I'm new to all this.
I'm trying to cook kale, in a wonderful Thai soup. After a long time, it is finally to the point where it is less like plastic and can sort of be chewed enough to swallow...maybe.
But certainly not something I would choose to eat.
I had been juicing it, but since juicing is not part of this program, I'm trying to find ways to get some of the greens, especially kale, into me.
I must be doing something wrong. I buy it at the local "healthy produce" store.
I never used Kale before. Now I know why.
Ha. Some people like chewier kale, but I prefer it cooked tender. Usually, it takes about 20 minutes to get to that point. A pressure cooker would get it tender faster (about 5 minutes). I made kale last night. I tore it off the stems, chopped it, and threw it in a large bowl of water (I only made one bunch. When I do larger quantity of greens I throw it in a sink full of water to wash), drained it in a colander, then transferred it to a pot. I added about 5 cloves of slivered garlic and about 1/3 cup (?I didn't really measure) of water, put the lid on, and brought it to a boil. After about 5 minutes, reduce the heat to medium. Stir it every now and then and add more water if necessary. Test it to see how long it takes to get as tender as you like. Salt to taste.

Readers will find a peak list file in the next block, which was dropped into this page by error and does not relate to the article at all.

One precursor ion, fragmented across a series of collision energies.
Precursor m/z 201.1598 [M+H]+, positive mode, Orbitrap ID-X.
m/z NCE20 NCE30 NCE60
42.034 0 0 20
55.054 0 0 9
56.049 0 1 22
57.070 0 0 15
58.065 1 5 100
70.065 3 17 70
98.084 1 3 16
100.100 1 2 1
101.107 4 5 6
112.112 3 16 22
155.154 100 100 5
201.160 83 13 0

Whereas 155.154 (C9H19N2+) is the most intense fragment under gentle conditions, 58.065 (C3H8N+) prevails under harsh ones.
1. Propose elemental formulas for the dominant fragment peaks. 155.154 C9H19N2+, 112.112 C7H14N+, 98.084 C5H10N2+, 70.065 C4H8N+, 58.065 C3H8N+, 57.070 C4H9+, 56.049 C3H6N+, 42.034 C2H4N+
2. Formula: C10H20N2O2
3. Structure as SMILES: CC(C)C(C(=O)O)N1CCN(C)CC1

In soups, you'll want to make sure it's added earlier rather than at the end. Or you could add kale that's been partially precooked (blanched). Spinach you can throw in at the end, and it only takes a minute or two to wilt down. Kale needs more time. Collards are more like kale than spinach. I don't buy chard, but I think that has a shorter cooking time than collards or kale. Beet greens (I cooked those once, believe it or not, during one of my attempts to make myself like beets) cook quicker than kale and collards, probably falling between spinach and chard in cooking time.http://www.sustainability.jhu.edu/pdfs/ ... g_tips.pdf